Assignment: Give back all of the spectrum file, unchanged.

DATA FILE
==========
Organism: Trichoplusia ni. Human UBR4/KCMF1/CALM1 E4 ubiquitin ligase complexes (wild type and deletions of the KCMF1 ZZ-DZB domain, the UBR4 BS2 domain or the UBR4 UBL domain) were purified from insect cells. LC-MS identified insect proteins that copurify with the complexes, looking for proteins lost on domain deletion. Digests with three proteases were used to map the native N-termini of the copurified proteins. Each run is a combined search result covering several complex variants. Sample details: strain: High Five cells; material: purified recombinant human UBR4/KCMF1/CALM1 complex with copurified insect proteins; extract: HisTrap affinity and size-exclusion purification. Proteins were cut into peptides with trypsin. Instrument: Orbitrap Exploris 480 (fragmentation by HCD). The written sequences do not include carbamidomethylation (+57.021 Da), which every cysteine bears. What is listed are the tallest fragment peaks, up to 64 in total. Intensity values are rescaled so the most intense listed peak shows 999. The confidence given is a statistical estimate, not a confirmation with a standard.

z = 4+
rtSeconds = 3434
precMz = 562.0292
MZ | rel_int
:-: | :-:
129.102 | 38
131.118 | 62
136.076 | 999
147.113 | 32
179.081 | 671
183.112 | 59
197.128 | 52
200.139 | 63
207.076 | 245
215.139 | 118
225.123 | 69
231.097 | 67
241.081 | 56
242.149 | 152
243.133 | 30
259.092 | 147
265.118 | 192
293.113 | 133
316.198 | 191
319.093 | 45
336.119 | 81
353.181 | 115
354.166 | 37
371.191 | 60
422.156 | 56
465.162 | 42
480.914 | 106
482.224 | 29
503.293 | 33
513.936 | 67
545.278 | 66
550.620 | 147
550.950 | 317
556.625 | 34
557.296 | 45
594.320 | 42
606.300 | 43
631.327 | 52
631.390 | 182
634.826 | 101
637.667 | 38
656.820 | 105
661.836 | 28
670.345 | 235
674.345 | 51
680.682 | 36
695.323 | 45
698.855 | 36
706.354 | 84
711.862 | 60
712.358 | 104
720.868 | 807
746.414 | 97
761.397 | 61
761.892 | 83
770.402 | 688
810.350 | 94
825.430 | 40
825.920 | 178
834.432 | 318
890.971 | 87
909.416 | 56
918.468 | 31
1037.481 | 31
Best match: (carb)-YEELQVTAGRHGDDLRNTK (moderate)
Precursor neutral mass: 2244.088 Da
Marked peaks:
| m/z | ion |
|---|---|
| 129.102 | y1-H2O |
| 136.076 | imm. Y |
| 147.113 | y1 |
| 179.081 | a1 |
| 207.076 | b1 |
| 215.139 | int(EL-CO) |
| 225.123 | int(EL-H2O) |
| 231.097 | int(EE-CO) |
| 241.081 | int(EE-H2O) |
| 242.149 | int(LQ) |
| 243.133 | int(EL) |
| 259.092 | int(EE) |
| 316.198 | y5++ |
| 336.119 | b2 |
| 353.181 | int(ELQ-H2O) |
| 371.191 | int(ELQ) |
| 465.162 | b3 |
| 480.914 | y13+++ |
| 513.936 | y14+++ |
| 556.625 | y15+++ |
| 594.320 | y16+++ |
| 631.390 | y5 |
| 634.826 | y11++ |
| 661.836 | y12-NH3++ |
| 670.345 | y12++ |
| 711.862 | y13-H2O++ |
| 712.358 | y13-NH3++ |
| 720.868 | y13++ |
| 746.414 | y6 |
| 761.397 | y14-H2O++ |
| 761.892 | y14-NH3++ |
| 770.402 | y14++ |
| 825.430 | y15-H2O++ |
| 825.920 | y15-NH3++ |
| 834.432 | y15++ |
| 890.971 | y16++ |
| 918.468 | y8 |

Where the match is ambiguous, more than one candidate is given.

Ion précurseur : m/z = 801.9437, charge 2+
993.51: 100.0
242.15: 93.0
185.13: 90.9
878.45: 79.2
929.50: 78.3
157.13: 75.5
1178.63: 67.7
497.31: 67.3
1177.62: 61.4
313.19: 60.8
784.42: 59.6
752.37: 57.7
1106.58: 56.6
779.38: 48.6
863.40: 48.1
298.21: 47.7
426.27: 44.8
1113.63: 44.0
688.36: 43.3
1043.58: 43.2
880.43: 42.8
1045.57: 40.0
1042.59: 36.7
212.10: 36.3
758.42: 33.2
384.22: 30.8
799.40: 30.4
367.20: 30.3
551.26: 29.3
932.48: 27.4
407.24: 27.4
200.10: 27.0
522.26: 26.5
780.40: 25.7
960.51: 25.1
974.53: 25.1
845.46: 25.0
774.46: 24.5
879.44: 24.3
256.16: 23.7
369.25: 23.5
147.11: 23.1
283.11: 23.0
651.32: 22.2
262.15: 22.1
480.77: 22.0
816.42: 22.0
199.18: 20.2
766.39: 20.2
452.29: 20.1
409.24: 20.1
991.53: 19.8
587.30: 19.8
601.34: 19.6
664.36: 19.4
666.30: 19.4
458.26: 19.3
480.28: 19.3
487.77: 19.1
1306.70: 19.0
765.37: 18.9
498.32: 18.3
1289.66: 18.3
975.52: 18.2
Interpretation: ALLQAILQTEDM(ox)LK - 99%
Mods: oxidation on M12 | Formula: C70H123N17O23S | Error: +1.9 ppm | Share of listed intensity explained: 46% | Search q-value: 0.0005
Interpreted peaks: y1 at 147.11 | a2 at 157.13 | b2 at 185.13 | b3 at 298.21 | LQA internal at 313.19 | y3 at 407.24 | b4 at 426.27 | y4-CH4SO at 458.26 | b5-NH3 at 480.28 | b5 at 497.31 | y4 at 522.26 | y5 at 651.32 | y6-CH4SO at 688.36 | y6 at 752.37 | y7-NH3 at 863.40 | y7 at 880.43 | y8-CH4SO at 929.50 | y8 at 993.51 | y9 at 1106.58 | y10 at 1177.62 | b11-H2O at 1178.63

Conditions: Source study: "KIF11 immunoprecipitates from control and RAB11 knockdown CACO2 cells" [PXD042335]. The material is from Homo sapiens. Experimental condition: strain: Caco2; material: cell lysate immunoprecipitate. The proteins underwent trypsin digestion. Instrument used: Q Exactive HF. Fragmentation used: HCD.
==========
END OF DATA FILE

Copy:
Organism: Trichoplusia ni. Human UBR4/KCMF1/CALM1 E4 ubiquitin ligase complexes (wild type and deletions of the KCMF1 ZZ-DZB domain, the UBR4 BS2 domain or the UBR4 UBL domain) were purified from insect cells. LC-MS identified insect proteins that copurify with the complexes, looking for proteins lost on domain deletion. Digests with three proteases were used to map the native N-termini of the copurified proteins. Each run is a combined search result covering several complex variants. Sample details: strain: High Five cells; material: purified recombinant human UBR4/KCMF1/CALM1 complex with copurified insect proteins; extract: HisTrap affinity and size-exclusion purification. Proteins were cut into peptides with trypsin. Instrument: Orbitrap Exploris 480 (fragmentation by HCD). The written sequences do not include carbamidomethylation (+57.021 Da), which every cysteine bears. What is listed are the tallest fragment peaks, up to 64 in total. Intensity values are rescaled so the most intense listed peak shows 999. The confidence given is a statistical estimate, not a confirmation with a standard.

z = 4+
rtSeconds = 3434
precMz = 562.0292
MZ | rel_int
:-: | :-:
129.102 | 38
131.118 | 62
136.076 | 999
147.113 | 32
179.081 | 671
183.112 | 59
197.128 | 52
200.139 | 63
207.076 | 245
215.139 | 118
225.123 | 69
231.097 | 67
241.081 | 56
242.149 | 152
243.133 | 30
259.092 | 147
265.118 | 192
293.113 | 133
316.198 | 191
319.093 | 45
336.119 | 81
353.181 | 115
354.166 | 37
371.191 | 60
422.156 | 56
465.162 | 42
480.914 | 106
482.224 | 29
503.293 | 33
513.936 | 67
545.278 | 66
550.620 | 147
550.950 | 317
556.625 | 34
557.296 | 45
594.320 | 42
606.300 | 43
631.327 | 52
631.390 | 182
634.826 | 101
637.667 | 38
656.820 | 105
661.836 | 28
670.345 | 235
674.345 | 51
680.682 | 36
695.323 | 45
698.855 | 36
706.354 | 84
711.862 | 60
712.358 | 104
720.868 | 807
746.414 | 97
761.397 | 61
761.892 | 83
770.402 | 688
810.350 | 94
825.430 | 40
825.920 | 178
834.432 | 318
890.971 | 87
909.416 | 56
918.468 | 31
1037.481 | 31
Best match: (carb)-YEELQVTAGRHGDDLRNTK (moderate)
Precursor neutral mass: 2244.088 Da
Marked peaks:
| m/z | ion |
|---|---|
| 129.102 | y1-H2O |
| 136.076 | imm. Y |
| 147.113 | y1 |
| 179.081 | a1 |
| 207.076 | b1 |
| 215.139 | int(EL-CO) |
| 225.123 | int(EL-H2O) |
| 231.097 | int(EE-CO) |
| 241.081 | int(EE-H2O) |
| 242.149 | int(LQ) |
| 243.133 | int(EL) |
| 259.092 | int(EE) |
| 316.198 | y5++ |
| 336.119 | b2 |
| 353.181 | int(ELQ-H2O) |
| 371.191 | int(ELQ) |
| 465.162 | b3 |
| 480.914 | y13+++ |
| 513.936 | y14+++ |
| 556.625 | y15+++ |
| 594.320 | y16+++ |
| 631.390 | y5 |
| 634.826 | y11++ |
| 661.836 | y12-NH3++ |
| 670.345 | y12++ |
| 711.862 | y13-H2O++ |
| 712.358 | y13-NH3++ |
| 720.868 | y13++ |
| 746.414 | y6 |
| 761.397 | y14-H2O++ |
| 761.892 | y14-NH3++ |
| 770.402 | y14++ |
| 825.430 | y15-H2O++ |
| 825.920 | y15-NH3++ |
| 834.432 | y15++ |
| 890.971 | y16++ |
| 918.468 | y8 |

Where the match is ambiguous, more than one candidate is given.

Ion précurseur : m/z = 801.9437, charge 2+
993.51: 100.0
242.15: 93.0
185.13: 90.9
878.45: 79.2
929.50: 78.3
157.13: 75.5
1178.63: 67.7
497.31: 67.3
1177.62: 61.4
313.19: 60.8
784.42: 59.6
752.37: 57.7
1106.58: 56.6
779.38: 48.6
863.40: 48.1
298.21: 47.7
426.27: 44.8
1113.63: 44.0
688.36: 43.3
1043.58: 43.2
880.43: 42.8
1045.57: 40.0
1042.59: 36.7
212.10: 36.3
758.42: 33.2
384.22: 30.8
799.40: 30.4
367.20: 30.3
551.26: 29.3
932.48: 27.4
407.24: 27.4
200.10: 27.0
522.26: 26.5
780.40: 25.7
960.51: 25.1
974.53: 25.1
845.46: 25.0
774.46: 24.5
879.44: 24.3
256.16: 23.7
369.25: 23.5
147.11: 23.1
283.11: 23.0
651.32: 22.2
262.15: 22.1
480.77: 22.0
816.42: 22.0
199.18: 20.2
766.39: 20.2
452.29: 20.1
409.24: 20.1
991.53: 19.8
587.30: 19.8
601.34: 19.6
664.36: 19.4
666.30: 19.4
458.26: 19.3
480.28: 19.3
487.77: 19.1
1306.70: 19.0
765.37: 18.9
498.32: 18.3
1289.66: 18.3
975.52: 18.2
Interpretation: ALLQAILQTEDM(ox)LK - 99%
Mods: oxidation on M12 | Formula: C70H123N17O23S | Error: +1.9 ppm | Share of listed intensity explained: 46% | Search q-value: 0.0005
Interpreted peaks: y1 at 147.11 | a2 at 157.13 | b2 at 185.13 | b3 at 298.21 | LQA internal at 313.19 | y3 at 407.24 | b4 at 426.27 | y4-CH4SO at 458.26 | b5-NH3 at 480.28 | b5 at 497.31 | y4 at 522.26 | y5 at 651.32 | y6-CH4SO at 688.36 | y6 at 752.37 | y7-NH3 at 863.40 | y7 at 880.43 | y8-CH4SO at 929.50 | y8 at 993.51 | y9 at 1106.58 | y10 at 1177.62 | b11-H2O at 1178.63

Conditions: Source study: "KIF11 immunoprecipitates from control and RAB11 knockdown CACO2 cells" [PXD042335]. The material is from Homo sapiens. Experimental condition: strain: Caco2; material: cell lysate immunoprecipitate. The proteins underwent trypsin digestion. Instrument used: Q Exactive HF. Fragmentation used: HCD.